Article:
You probably think saffron would be the most important spice in the Spanish kitchen—but you'd be wrong: it's pimentón, smoked Spanish paprika.
Pimentón is close to my heart. For 23 years, I've farmed my own organic homestead in the remote western region of Extremadura, a two-hour drive from La Vera, the area that produces the world’s most prized pimentón. Around here—and, indeed, across Spain—the little tins of Pimentón de La Vera come decorated with colorful traditional designs, and are as ubiquitous in local kitchens as their contents are permanently in use.
Maybe you have some in your cupboard right now—Spain’s luxurious russet-red paprika. Taste a little on a fingertip: there’s a warmth and resonance there, an undertow of savory-sweetness from its origin as a late-summer red pepper, plus a mysterious, haunting hint of smoke.
Yet until a couple decades ago, few outside Spain knew what pimentón was, let alone how best to cook with it. And even now, though major brands like La Chinata and Santo Domingo are increasingly sold at supermarkets (and online at retailers like Despaña and La Tienda), I’d argue the spice remains somewhat misunderstood by non-Spanish cooks.
That’s ironic, given that pimentón is essentially a product of the Americas. The pepper Capsicum annum was brought back from the so-called New World by the monks of the Hieronymite order and first grown in the garden at Yuste, Emperor Charles V's monastery-retreat among the verdant hills of La Vera.
Until then, meats had traditionally been cured with little more than salt and black pepper, but pimentón—with its unique flavor and preservative properties—opened new culinary possibilities. From La Vera the taste for this new spice billowed out across Spain, finding a foothold in such preparations as escabeche, a subtly smoky vinegar pickle for game and fish, and polbo á feira, a Galician dish of sliced boiled octopus dressed with olive oil and salt and dusted with smoked Spanish paprika. In the Balearic Islands, pimentón is front and center in sobrassada, the spreadable rust-red pork sausage that calls for two tablespoons of the spice per pound of meat.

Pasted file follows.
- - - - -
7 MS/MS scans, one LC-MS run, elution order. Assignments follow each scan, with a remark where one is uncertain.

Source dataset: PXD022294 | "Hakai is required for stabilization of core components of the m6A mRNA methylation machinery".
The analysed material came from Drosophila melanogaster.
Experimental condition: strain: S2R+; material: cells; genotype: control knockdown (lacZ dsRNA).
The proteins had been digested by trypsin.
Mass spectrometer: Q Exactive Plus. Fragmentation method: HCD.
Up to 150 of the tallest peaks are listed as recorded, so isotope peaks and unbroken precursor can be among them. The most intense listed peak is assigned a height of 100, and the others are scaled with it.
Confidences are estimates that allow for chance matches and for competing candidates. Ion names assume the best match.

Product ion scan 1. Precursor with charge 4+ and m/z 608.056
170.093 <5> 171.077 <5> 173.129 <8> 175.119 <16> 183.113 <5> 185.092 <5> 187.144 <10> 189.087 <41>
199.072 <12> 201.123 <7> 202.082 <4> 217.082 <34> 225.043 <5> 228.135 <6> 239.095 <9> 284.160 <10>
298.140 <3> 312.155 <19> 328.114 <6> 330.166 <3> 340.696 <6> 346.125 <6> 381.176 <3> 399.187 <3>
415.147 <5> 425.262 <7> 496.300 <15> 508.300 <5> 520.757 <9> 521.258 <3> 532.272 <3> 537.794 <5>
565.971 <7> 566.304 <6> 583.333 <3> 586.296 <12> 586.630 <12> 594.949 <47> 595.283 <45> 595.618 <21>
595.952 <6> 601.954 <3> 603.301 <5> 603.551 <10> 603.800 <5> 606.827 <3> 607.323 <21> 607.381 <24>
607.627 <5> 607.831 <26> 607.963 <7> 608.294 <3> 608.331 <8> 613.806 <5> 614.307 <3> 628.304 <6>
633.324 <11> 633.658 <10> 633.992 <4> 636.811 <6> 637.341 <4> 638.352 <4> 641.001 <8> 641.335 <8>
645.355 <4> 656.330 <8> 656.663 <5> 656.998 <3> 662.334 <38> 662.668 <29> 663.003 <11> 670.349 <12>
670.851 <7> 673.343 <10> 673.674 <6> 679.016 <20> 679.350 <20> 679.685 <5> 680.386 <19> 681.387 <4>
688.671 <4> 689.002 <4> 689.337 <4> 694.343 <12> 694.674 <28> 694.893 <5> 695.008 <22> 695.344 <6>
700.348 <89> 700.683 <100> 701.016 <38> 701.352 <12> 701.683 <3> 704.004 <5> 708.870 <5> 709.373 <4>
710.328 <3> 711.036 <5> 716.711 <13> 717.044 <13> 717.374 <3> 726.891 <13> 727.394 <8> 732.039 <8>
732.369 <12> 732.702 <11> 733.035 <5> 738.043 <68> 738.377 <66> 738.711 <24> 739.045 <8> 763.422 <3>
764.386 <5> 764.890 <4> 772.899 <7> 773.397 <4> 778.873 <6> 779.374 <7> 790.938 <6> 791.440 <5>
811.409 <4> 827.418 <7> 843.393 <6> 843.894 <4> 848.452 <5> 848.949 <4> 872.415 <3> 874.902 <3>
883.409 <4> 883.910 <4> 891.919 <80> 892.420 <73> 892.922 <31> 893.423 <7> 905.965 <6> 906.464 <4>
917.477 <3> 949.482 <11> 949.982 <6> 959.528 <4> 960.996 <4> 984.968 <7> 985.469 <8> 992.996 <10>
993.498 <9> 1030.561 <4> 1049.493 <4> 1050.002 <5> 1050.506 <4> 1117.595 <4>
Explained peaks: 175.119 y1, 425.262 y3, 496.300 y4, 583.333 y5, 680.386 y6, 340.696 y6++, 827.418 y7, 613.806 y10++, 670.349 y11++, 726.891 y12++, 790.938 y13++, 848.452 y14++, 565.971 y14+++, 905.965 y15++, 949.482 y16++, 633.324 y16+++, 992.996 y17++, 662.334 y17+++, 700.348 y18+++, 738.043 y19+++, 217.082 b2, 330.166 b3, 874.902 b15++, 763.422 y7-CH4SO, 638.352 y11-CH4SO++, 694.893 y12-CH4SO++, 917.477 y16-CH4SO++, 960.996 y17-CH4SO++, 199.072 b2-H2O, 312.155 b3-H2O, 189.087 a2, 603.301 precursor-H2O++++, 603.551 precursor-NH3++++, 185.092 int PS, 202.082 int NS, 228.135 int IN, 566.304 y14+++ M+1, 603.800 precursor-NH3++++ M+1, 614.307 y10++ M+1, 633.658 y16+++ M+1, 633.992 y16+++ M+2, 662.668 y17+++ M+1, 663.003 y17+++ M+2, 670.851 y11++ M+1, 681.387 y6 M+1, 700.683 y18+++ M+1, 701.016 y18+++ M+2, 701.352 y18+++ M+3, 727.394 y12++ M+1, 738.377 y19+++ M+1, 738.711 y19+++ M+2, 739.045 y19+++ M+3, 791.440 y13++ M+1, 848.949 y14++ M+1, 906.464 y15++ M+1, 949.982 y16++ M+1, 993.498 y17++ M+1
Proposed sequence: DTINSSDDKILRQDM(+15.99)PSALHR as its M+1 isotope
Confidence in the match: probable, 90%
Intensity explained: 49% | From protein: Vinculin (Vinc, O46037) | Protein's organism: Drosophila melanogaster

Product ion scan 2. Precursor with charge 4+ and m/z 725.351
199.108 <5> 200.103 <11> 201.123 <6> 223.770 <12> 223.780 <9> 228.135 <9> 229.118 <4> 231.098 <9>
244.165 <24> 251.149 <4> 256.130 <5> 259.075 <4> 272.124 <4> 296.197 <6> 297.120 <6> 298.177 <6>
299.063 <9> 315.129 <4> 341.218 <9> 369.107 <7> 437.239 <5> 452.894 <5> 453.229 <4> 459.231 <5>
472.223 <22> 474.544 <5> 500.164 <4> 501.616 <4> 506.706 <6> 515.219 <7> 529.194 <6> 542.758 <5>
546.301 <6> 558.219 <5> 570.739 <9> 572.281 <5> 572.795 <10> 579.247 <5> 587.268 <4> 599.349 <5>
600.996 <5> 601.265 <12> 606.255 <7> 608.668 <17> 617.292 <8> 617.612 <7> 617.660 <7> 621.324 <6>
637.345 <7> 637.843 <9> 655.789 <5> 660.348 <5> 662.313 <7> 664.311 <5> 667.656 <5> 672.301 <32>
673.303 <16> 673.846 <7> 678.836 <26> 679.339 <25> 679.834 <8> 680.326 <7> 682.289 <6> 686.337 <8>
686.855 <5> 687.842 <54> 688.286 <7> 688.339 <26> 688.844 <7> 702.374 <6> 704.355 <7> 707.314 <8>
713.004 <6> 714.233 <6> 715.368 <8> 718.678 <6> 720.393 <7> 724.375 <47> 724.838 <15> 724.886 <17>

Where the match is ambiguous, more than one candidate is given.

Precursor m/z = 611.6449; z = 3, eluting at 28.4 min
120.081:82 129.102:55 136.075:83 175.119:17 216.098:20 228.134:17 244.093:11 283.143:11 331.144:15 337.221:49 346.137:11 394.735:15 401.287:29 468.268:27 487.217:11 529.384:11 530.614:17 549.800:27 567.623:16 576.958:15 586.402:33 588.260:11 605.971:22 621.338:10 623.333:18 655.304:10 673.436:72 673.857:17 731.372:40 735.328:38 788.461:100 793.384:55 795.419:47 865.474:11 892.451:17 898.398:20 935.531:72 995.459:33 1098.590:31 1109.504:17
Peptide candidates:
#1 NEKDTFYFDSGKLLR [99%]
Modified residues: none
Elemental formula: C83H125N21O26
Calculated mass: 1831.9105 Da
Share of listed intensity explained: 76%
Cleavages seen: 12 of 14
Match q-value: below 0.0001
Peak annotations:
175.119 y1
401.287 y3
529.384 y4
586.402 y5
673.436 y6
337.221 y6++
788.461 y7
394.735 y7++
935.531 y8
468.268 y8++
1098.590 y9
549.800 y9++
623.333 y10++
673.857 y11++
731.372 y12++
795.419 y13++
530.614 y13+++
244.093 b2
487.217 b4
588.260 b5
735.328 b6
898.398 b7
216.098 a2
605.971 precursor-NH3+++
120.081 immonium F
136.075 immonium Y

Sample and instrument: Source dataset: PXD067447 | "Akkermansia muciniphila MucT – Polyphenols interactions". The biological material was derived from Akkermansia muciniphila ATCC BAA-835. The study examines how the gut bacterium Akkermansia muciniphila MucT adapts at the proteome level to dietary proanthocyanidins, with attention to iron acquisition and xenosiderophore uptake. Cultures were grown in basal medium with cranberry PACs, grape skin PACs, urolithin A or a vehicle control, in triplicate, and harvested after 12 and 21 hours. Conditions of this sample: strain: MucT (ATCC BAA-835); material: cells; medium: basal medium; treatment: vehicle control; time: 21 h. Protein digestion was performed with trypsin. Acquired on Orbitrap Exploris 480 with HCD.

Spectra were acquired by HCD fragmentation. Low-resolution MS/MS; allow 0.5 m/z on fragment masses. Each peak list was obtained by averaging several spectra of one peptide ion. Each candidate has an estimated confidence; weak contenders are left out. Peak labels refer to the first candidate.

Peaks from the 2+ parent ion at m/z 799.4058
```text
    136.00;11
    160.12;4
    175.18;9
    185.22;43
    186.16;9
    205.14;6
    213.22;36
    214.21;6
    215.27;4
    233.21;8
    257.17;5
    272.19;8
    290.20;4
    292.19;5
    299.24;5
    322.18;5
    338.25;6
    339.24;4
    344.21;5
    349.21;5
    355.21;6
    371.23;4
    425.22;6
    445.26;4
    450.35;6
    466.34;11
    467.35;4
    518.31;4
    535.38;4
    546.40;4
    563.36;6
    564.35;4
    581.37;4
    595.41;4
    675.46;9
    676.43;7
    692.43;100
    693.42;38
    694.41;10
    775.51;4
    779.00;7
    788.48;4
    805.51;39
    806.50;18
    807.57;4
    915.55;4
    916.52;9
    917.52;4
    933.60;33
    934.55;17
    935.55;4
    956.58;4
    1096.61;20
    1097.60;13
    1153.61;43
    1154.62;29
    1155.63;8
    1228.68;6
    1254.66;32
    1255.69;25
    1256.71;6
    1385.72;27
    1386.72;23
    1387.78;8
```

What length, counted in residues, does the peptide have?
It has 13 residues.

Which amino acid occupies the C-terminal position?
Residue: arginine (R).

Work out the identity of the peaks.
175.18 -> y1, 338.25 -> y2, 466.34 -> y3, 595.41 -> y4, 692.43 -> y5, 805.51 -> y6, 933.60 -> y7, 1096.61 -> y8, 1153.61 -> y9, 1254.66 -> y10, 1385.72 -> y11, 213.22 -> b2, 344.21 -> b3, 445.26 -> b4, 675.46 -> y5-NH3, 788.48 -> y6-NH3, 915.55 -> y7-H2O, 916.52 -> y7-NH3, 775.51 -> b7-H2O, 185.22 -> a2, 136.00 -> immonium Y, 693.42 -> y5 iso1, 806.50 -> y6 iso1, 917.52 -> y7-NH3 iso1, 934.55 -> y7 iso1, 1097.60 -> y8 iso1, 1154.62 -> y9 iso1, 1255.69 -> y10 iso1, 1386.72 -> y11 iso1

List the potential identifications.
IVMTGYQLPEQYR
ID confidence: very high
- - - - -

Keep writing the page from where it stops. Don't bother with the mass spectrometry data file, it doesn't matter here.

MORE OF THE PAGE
Though pimentón’s production methods have barely changed for 500 years, today the spice is strictly protected under Spanish law by a special Denominación de Origen (DOP). To qualify as pimentón, the peppers must belong to any of five permitted varieties. These are dried in brick-built sheds where they are piled on racks above a smoldering fire of holm oak logs before being de-stalked and finely milled. You can see all of this on a new, government-funded pimentón trail that offers tastings as well as visits to manufacturers and restaurants.
What complicates matters slightly is that two basic types of Spanish pimentón exist. The version made in Murcia, over on the Mediterranean coast, has a milder flavor and none of the smoky reverberance of its rival, more akin to the sweet Hungarian stuff. Both Spanish paprikas come in three gradations of spiciness: dulce (sweet), agridulce (confusingly, “bittersweet”) and picante (hot). Of these, the latter is seldom used, thanks to Spaniards’ general mistrust of spicy foods, with the honorable exception of the hot sauce for patatas bravas.